Florida Voters Face Election Misinformation
RACHEL MARTIN, HOST:
Latino voters in Florida have been getting a lot of alarming messages on their phones, conspiracy theories about what will happen if Democrats and Joe Biden win the election. NPR White House correspondent Franco Ordoñez is in Miami and joins us with more. Good morning, Franco. You've been talking to voters there about this. Explain exactly what messages they're getting.
FRANCO ORDOÑEZ, BYLINE: Well, you know, there are always targeted messages in campaigns, but these messages here have become a real concern. There is messaging from QAnon, the movement that claims President Trump is saving the world from pedophiles, and other messages that equate Black Lives Matter protesters with Nazis. It's not really clear where some of it is coming from or, frankly, who is behind it. But they're also targeting socialist and communist themes that really resonate with voters here because many of the residents, the voters, fled those kind of regimes in Cuba and Venezuela and Nicaragua. Most of the messages also, I'll just note, that have been spreading via things like WhatsApp, social media apps and Facebook, but there have also been reports of paid advertisements on Spanish-language media as well.
MARTIN: How are people reacting?
ORDOÑEZ: It's a big concern here. I met Kati Chiquito who was on her way to get a coffee at a Colombian bakery in Doral. She's originally from Venezuela. She told me very bluntly that it's all part of a political game.
KATI CHIQUITO: I have seen it, and, unfortunately, people doesn't make their own search. They just believe the lie that they saw on Facebook. Like, is it true?
ORDOÑEZ: You know, she said there that they just believe the lie that they see on Facebook as if it's true. She says activists are playing off of voters' insecurities. They know many people just take in information without checking the source and forward it to other friends, especially if it seems to confirm preconceived notions and fears.
MARTIN: So is that what is happening? I mean, is this working? Do people believe these messages?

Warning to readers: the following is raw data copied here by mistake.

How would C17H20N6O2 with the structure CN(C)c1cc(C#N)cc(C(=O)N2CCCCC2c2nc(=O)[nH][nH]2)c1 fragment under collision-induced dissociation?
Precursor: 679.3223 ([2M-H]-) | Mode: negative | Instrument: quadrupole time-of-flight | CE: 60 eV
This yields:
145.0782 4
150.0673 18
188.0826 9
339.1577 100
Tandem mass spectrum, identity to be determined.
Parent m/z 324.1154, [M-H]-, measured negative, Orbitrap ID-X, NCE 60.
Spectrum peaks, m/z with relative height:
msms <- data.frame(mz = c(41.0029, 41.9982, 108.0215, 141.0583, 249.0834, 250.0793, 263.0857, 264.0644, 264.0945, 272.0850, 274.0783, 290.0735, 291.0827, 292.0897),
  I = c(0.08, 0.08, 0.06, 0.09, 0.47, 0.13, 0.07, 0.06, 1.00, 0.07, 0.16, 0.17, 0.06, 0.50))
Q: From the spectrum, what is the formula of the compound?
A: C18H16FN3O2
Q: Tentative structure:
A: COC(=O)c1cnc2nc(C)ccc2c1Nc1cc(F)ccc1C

ORDOÑEZ: You know, I'd say most people don't, but some do, and for others, it might just raise enough doubts to make a difference. Things are tight here. I also talked with Ricardo Dager in Doral. He told me he's seen friends for these kind of posts.
RICARDO DAGER: There is this whole campaign of misinformation. And I'm very surprised to see how it has actually taken hold on people that I know very well and that are very rational people to an extent.
ORDOÑEZ: He says people he's close with actually believe if Biden is elected that the United States will soon look more like Cuba or Venezuela.
MARTIN: So, obviously, Florida, a very important state in the upcoming election - every election but really especially this year. You said the race is close. I mean, how close? How much of a difference could this make?
ORDOÑEZ: Well, you know, like you note, the race is tightening. There's a lot at stake. A few thousand votes could really sway things here. Florida is the largest of the swing states with 29 of the 270 electoral votes required to win the presidency. I spoke to Frank Mora. He was a Defense Department official during the Obama administration. Now he's with the Latin American Center at Florida International University here.
FRANK MORA: For me, as someone who was born and raised here, although I lived a lot outside and came back, it's just very sad to see us sort of be engaged in this and people believing in this.
ORDOÑEZ: You know, when he spoke to me, he was very emotional, and he told me for so many people here in South Florida, the feelings about socialism and communism are just so raw. They're very dialed in to what is happening in Venezuela, for example. And the feeling is that you just can't take a chance to allow those kind of politics to creep into the American system. But he and others, they say it's just fearmongering.
MARTIN: NPR White House correspondent Franco Ordoñez. Thank you for that, Franco.
ORDOÑEZ: Thank you. Transcript provided by NPR, Copyright NPR.